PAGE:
A Stitch in Time: the V&A and the Bayeux Tapestry (1)

Bayeux tapestry

Photograph of the Bayeux Tapestry by Cundall & Co., 1873. Museum no. E.573:25-2005. © Victoria and Albert Museum, London

It seems extraordinary but the V&A once owned a piece of the Bayeux tapestry!

Measuring 3¼ in x 2½ in, it was one of two fragments removed surreptitiously (?) by Charles Stothard (1786-1821) sometime between 1816 and 1818 when he was engaged in producing a full scale drawing of the tapestry for the Society of Antiquaries, London. Charles Dawson described the fragment as ‘clean cut out of the upper border with a semi-lunar cut, as if hurriedly done with a pair of scissors’ (1).

Defending her husband’s actions in later life, Eliza Stothard (1790-1883) claimed that the two pieces had been removed from ‘a mass of rags at the end of the tapestry … which were quite incapable of restoration’ (2). The fate of the second piece, purchased after Stothard’s death (he fell off a ladder while tracing a stained-glass window) in 1821 by Sir Gregory Page-Turner, is not known (3).

Bayeux tapestry

A guardbook in the V&A Archive contains a complete photographic record of the Bayeux Tapestry. One of the fragments (the V&A’s?) was removed from the upper ornamental border of the fifth scene depicting the Battle of Hastings. V&A Archive, MA/32/854. © Victoria and Albert Museum, London

In 2012 the Guardian newspaper published a photograph of a curator holding a replica the notorious fragment.

In 1864 J. C. Robinson, the V&A’s art referee, spotted the fragment at the last minute among the effects of the late John Bower Nichols (1779–1863), a printer and antiquary, which had just been consigned for auction. In a hastily scribbled memo to Henry Cole, the V&A’s director, Robinson requested permission to instruct the dealer William Chaffers to offer up to £10 for ‘some fragments of the Bayeux tapestry at Mr Bower Nichols’ sale now in progress’ (4).

Memo to Henry Cole

Memo from J. C. Robinson to Henry Cole, 28 June 1864. V&A Archive, MA/3/8, RP/1864/11065. © Victoria and Albert Museum, London

The fragment was acquired along with two coloured plaster casts of details of the Bayeux tapestry (Kings Harold and William), which Stothard had also made.

Plaster casts of Kings William and Harold

Photograph of plaster casts of Kings Harold and William. V&A Archive, MA32/60, negative 19773. © Victoria and Albert Museum, London

These souvenirs had previously been in the possession of the antiquary Francis Douce (1757-1834), who subsequently bequeathed his ‘miscellaneous curiosities of every description’ to Sir Samuel Rush Meyrick (5). They were displayed in Meyrick’s neo-Gothic castle, Goodrich Court in Herefordshire, until John Bowyer Nichols acquired them sometime after 1843.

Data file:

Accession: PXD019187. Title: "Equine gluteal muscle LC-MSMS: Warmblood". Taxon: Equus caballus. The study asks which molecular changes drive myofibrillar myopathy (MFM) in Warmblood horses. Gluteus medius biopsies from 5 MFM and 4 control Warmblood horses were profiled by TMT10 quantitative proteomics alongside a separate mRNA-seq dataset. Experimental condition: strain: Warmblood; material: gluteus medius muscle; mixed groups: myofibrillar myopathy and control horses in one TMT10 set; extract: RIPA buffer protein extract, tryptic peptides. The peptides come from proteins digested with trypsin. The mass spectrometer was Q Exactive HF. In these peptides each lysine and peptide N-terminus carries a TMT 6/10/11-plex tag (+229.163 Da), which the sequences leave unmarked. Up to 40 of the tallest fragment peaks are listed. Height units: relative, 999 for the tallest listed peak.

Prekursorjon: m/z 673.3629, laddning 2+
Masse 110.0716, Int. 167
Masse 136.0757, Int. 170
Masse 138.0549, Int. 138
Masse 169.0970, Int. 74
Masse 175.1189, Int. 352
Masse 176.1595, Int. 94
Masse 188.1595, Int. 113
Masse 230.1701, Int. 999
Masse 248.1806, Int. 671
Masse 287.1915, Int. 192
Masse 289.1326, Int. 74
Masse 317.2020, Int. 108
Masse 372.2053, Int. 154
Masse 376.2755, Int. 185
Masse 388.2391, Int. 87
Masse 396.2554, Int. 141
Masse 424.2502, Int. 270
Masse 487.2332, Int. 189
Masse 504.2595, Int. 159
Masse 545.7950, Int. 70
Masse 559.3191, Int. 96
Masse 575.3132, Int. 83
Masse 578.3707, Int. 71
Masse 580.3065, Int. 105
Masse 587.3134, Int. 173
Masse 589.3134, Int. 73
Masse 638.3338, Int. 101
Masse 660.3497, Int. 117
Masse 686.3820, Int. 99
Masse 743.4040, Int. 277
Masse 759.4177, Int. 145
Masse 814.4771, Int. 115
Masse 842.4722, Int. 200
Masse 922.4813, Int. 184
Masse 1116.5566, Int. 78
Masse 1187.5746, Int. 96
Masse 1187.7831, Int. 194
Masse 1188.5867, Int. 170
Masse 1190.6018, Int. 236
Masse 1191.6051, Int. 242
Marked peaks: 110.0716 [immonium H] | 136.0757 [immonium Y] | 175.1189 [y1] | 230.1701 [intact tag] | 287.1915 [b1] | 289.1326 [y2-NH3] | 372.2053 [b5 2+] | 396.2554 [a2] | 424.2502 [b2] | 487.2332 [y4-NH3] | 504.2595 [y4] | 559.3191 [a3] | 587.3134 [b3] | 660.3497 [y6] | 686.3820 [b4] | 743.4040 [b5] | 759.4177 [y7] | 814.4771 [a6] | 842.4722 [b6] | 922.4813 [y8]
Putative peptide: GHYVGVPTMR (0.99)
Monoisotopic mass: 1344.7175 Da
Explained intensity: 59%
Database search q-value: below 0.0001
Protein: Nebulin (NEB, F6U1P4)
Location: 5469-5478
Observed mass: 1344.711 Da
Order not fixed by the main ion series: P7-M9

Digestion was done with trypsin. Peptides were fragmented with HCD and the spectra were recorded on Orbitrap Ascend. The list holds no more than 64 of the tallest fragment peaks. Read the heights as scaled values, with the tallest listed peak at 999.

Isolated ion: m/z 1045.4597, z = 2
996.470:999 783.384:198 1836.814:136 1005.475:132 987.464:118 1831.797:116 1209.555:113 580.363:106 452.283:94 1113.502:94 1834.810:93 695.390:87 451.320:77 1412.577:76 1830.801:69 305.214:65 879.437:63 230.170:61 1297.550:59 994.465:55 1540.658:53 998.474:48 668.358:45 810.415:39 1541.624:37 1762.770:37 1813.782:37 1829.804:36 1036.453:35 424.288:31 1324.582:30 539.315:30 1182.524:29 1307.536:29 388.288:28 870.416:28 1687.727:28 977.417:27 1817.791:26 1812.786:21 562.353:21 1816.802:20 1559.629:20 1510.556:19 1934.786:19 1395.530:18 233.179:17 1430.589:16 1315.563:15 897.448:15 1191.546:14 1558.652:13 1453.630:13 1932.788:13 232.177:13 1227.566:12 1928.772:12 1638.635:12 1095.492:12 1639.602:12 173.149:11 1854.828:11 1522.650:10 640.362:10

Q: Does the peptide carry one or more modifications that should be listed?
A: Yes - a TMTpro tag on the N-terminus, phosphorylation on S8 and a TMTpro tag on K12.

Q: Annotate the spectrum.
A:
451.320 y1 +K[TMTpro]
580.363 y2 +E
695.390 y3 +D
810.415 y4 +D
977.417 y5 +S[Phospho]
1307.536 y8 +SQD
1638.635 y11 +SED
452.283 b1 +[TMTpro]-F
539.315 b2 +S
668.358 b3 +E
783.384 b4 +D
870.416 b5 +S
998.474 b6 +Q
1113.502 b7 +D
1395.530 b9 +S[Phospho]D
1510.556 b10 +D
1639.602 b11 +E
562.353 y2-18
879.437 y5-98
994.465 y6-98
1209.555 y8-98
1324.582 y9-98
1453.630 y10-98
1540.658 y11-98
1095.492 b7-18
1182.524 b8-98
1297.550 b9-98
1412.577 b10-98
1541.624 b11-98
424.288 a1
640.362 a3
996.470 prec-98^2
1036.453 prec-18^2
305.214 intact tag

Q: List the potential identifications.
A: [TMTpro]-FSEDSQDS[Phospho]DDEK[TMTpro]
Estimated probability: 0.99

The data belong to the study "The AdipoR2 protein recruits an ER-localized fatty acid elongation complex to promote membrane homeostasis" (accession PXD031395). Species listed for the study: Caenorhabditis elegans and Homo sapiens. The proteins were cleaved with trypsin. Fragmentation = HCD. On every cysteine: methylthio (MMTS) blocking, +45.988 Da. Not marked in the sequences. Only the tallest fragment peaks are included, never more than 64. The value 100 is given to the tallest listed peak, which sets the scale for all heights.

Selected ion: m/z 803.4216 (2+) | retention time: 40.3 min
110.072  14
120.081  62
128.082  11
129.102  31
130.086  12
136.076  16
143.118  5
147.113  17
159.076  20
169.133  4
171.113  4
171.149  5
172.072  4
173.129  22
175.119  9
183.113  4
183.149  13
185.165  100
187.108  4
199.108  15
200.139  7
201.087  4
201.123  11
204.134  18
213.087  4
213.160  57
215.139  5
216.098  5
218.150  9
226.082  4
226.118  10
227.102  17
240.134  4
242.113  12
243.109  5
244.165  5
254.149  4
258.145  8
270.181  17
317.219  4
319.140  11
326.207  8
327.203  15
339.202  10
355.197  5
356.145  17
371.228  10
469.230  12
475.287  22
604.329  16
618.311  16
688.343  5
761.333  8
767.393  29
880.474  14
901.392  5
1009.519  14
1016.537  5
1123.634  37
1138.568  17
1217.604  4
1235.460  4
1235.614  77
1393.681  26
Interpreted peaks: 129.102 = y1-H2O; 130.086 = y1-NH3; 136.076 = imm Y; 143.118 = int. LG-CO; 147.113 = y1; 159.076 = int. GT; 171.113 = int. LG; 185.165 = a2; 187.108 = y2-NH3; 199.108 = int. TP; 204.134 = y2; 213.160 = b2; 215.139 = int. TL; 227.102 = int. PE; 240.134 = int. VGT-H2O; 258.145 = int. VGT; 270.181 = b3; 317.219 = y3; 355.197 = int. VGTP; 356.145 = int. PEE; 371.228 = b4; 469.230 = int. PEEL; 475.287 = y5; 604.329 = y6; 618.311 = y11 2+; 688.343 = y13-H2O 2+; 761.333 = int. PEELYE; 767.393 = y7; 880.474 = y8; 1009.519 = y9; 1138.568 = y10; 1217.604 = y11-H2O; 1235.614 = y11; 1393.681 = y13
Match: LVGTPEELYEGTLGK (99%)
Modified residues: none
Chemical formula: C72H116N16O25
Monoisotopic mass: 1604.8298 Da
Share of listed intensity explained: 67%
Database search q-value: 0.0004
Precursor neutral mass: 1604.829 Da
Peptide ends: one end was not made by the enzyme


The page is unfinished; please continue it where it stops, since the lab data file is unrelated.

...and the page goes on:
Goodrich Court

Goodrich Court. Print, G. Rowe, Cheltenham. Museum no. E.24L-1889. © Victoria and Albert Museum, London

According Meyrick’s catalogue of the ‘Doucean Museum’, the piece of tapestry had been ‘cut off the end, [and] brought by him [Charles Stothard] to England in December 1816’ (6).

In his 1870 catalogue of the V&A’s textiles collection, Dr Daniel Rock described the fragment as follows:

Piece of the Bayeux Tapestry; ground, white linen; design, two narrow bands in green edged with crimson (now much faded) with a very thin undulating scroll in faded crimson, and green between them.

Rock claimed that plate 17 of Charles Stothard’s ‘Vetusta Monumenta’ (1885) ‘shows, in large, a portion of this embroidery where the piece before us is figured; and, from the writing under it, we learn that it was brought away from Bayeux by Mrs. Stothard, when her husband was occupied in making drawings of that interesting record’ (7).

As the V&A authorities would later discover, however, Rock’s claim was incorrect on both counts, and Eliza Stothard was for many years ‘gibbeted in reputation’ for the theft of the tapestry fragment (8).

To be continued…

1. Charles Dawson, ‘The Restorations of the Bayeux Tapestry’ (1907), 8

2. ‘Autobiography of Anna Eliza Bray’, ed. John A. Kemp (1884), 33

3. Frank Rede Fowke, ‘The Bayeux Tapestry: A History and Description’ (1913), note 17. This, however, must be Sir Gregory Osborn Page-Turner, as his father, Sir Gregory, 3rd Baronet, died in 1805.

4. V&A Archive, MA/3/8, RP/1864/11065, J. C. Robinson to Henry Cole, 28 June 1864

5. Gentleman’s Magazine 5 (1836), 246

6. Gentleman’s Magazine 6 (1836), 381

7. Dr Rock, ‘Textile fabrics: a descriptive catalogue of the collection of church-vestments, dresses, silk stuffs, needlework and tapestries, forming that section of the Museum’ (1870), 6-7

8. The Times (24 September 1881)

Further reading:

Michael Lewis, ‘The Mystery of Charles Stothard, FSA, and the Bayeux Tapestry fragment’, The Antiquaries Journal 87 (2007), 400-6
Carola Hicks, The Bayeux Tapestry: The Life Story of a Masterpiece (2006)
Carola Hicks, ‘Stitched Up: Eliza Stothard and the Bayeux Tapestry scandal’, Times Literary Supplement (2 August 2008), 14-15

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